“In 1917, St. John’s Church assumed the role of a summer mission: and, from 1921 through 1931, there were only a few services a year (held in the months of July and August). In 1932, the Rev. Louis Reed assumed the responsibility of St. John’s as one of four mission churches under his direction as rector…Occasionally there were visiting clergy and sometimes a seminarian would take the services during the summer months. In this manner the parish maintained a reasonably active worship life…” (Montgomery 30).
“In the late winter of 1961, steering committees from St. John’s, Walpole, and St. James, Keene, met under the encouragement and direction of the Rt. Rev. Charles F. Hall to discuss the possibilities of yoking the two parishes. After considerable discussion it was agreed that a clergyman should be called to serve the two parishes. He would live in Walpole and divide his time as Curate of both parishes. The Rector of St. James, Keene, would assume the titular rectorship of St. John’s and oversee the work that was to be done there…the Rev. James G. Estes [assumed] the duties of the new curacy” (Montgomery 31).
(Here Dr. Montgomery quotes extensively from a document entitled 1903-2003 St. John’s Episcopal Church, Walpole, New Hampshire: Parish Narrative.)
“For the remainder of the ‘sixties [sic], St. John’s was served by William Hazelett – and then by Henry Schaefer. In 1970-71 St. John’s acquired a curate who would serve for seven years. This was Harold Westover, a native of Missouri who had spent a period of clerical service at a major church in Washington, D.C…A brief interval between clergymen was once again aided by St. James of Keene, as the Revered [sic] William Reed conducted a series of services. By 1977, St. John’s had acquired a new leader and a new prayer book.” Ron Prinn stepped into help with the transition to the new prayer book (from the 1928 version), which was not greeted warmly by some parishioners (Montgomery 33-34). The summer of 1978 marked the 75th Anniversary of St. John’s. Ron Prinn was succeeded by The Reverend David E. Evans in 1982. On 27 June 1987, the church celebrated its 125th Anniversary with the Rt. Rev. Douglas E. Theuner as Rector and the Rev. David E. Evans as Vicar.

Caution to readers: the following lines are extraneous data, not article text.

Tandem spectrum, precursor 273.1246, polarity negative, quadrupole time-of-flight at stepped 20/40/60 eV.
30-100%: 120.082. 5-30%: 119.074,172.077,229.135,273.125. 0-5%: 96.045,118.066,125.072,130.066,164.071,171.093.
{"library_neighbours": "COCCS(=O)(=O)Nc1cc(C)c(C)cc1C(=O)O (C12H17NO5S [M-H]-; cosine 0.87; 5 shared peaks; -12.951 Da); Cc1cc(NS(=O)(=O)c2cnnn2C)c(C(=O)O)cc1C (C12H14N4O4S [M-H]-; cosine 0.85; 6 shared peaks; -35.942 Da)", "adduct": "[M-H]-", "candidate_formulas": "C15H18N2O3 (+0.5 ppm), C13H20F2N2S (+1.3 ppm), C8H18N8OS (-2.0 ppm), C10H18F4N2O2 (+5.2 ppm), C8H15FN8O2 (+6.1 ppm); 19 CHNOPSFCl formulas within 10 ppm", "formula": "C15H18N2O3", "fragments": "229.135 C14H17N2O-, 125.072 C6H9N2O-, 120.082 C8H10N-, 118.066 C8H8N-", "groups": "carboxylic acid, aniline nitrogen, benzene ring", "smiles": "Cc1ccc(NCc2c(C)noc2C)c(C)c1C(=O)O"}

The 1990s brought the Rev. Robert Freeman to the church, with the building’s 90th Anniversary taking place in 1993. In 1995 St. John’s left mission status and obtained full parish status (Montgomery 37). The Rev. Freeman retired in the summer of 2002, and the following summer the centennial anniversary of the church building was celebrated. The next few years were difficult ones for both St. John’s and the Episcopal Church in New Hampshire, with the election of Bishop Eugene Robinson causing strife both at home and abroad. The Episcopal Church has a long history of progressive values, but change does not always come painlessly (Montgomery 35).
The Rev. Susan de Puy Kershaw was called to be our rector in 2004. After more than 25 years serving as a Baptist minister, Rev. Kershaw was ordained as an Episcopal priest just a few weeks before she began her service at St. John’s (Montgomery 37). Rev. Kershaw has brought about a new era at St. John’s Church. Her afterschool ministries (Art After School and Art + Faith) have been incredibly successful, and have brought about a new sense of vitality and purpose for this parish. And, that brings us to the present day!
Montgomery, Charles Howland. The Evolution of St. John’s Episcopal Church Walpole, New Hampshire. September 2012. TS. Collection of Charles Howland Montgomery, Walpole, New Hampshire.